MIND researchers to scale Mount Kilimanjaro to raise funds for fragile X research
Posted Jan. 16. 2013
UC Davis Professors Paul and Randi Hagerman have devoted their lives to finding cures for a host of disorders that all spring from an inherited defect on the X chromosome that causes lifelong intellectual disability in children, tremors in older men and reproductive problems in women.
Paul Hagerman, a professor of biochemistry and molecular medicine and Randi Hagerman, medical director of the UC Davis MIND Institute, will make a journey that symbolizes their commitment to finding treatments for the conditions — fragile X-related disorders — in February.
“Climbing a mountain is a good paradigm for scientific achievement. You have to prepare and you need a team in order to achieve your objective.”
— Randi Hagerman
The husband-and-wife team will trek to the top of Mount Kilimanjaro in Tanzania, the highest mountain on the African continent and the highest free-standing mountain in the world. But the journey is not solely a symbolic one. It is intended to raise awareness — and funds — to find cures for fragile X-related conditions.
Joining them will be their colleagues, UC Davis Professors Flora Tassone and Isaac Pessah, among others. They have dubbed the expedition to the top of the 19,341-foot dormant volcano “Kilimanjaro 2013: Climb to Cure.”
The journey exemplifies the importance of persistence, training and dedication in overcoming significant obstacles to attain the desired goal — the summit — in much the same way that biomedical research is an uphill climb, Randi Hagerman said.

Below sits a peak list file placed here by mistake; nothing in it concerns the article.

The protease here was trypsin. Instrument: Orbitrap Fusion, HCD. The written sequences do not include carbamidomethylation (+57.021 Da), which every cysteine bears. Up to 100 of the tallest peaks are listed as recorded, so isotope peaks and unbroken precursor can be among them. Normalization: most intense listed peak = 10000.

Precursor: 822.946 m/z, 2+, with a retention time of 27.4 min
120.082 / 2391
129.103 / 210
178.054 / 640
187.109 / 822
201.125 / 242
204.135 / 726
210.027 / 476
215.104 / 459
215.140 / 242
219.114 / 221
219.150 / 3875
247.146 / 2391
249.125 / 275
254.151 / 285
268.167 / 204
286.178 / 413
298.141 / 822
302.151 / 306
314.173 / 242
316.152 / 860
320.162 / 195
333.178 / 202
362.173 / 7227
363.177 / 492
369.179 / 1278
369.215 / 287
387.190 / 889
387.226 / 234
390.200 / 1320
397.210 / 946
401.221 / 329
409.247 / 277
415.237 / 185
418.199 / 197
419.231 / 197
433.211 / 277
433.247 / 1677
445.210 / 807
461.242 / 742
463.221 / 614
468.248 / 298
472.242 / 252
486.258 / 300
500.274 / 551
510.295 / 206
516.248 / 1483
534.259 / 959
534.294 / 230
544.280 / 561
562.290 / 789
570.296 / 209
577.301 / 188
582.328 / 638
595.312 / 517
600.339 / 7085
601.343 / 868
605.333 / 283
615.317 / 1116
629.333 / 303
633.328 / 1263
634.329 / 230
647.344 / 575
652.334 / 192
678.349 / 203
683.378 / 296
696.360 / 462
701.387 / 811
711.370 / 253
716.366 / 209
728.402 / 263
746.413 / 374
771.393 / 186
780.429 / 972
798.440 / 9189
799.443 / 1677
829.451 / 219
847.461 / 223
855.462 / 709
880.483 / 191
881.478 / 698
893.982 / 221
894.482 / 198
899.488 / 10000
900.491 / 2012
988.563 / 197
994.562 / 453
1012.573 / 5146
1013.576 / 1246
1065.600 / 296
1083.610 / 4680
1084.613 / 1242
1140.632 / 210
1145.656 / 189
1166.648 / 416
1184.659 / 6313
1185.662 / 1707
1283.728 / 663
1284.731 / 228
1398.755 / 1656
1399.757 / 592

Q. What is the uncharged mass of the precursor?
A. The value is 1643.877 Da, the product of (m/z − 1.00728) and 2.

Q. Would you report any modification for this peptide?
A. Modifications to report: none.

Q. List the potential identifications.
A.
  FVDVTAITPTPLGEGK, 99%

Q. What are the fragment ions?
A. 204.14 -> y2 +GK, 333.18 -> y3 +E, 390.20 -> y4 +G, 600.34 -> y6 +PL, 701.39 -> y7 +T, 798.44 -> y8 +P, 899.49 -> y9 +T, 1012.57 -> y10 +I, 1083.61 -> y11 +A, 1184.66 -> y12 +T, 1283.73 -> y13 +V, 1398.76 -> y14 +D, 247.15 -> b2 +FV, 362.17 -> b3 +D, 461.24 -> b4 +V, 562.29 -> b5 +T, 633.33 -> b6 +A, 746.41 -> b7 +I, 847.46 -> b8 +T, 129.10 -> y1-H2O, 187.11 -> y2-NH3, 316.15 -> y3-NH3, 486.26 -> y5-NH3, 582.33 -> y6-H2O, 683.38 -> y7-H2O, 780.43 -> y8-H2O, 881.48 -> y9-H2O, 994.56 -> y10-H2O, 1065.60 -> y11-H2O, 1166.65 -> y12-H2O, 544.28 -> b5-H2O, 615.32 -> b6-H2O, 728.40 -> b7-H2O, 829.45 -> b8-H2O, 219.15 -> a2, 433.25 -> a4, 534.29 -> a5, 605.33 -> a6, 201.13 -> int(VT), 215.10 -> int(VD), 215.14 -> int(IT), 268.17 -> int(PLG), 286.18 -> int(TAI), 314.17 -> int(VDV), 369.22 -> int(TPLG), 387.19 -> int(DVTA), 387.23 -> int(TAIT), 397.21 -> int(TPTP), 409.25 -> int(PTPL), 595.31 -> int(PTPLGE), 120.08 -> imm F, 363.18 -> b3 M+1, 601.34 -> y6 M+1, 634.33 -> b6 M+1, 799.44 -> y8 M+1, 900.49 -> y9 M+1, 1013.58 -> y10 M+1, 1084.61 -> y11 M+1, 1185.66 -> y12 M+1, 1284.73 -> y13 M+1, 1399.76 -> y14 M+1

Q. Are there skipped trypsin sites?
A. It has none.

“Climbing a mountain is a good paradigm for scientific achievement,” Hagerman said. “You have to prepare and you need a team in order to achieve your objective.”
The Hagermans are among the world’s leading researchers into fragile X-related conditions, which cause disorders as diverse as fragile X syndrome — the leading cause of intellectual disability and the leading known single-gene cause of autism — and a Parkinson’s disease-like condition called fragile X-associated tremor/ataxia syndrome, or FXTAS, that the Hagermans discovered. The term “fragile X” is used because of the altered appearance of the X chromosome among sufferers from the conditions.
Randi Hagerman said that the journey will involve the classic western route. The trekkers will commence on February 17 and scale the mountain during the ensuing seven days through forest woodlands and heath, alpine desert, to the arctic zone and summit of Uhuru Peak on February 24.
The UC Davis MIND Institute in Sacramento, Calif., was founded in 1998 as a unique interdisciplinary research center where families, community leaders, researchers, clinicians and volunteers work together toward a common goal: researching causes, treatments and eventual preventions and cures for neurodevelopmental disorders. The institute has major research efforts in autism, fragile X syndrome, chromosome 22q11.2 deletion syndrome, attention-deficit/hyperactivity disorder (ADHD) and Down syndrome. More information about the institute and its Distinguished Lecturer Series is available online at mindinstitute.ucdavis.edu.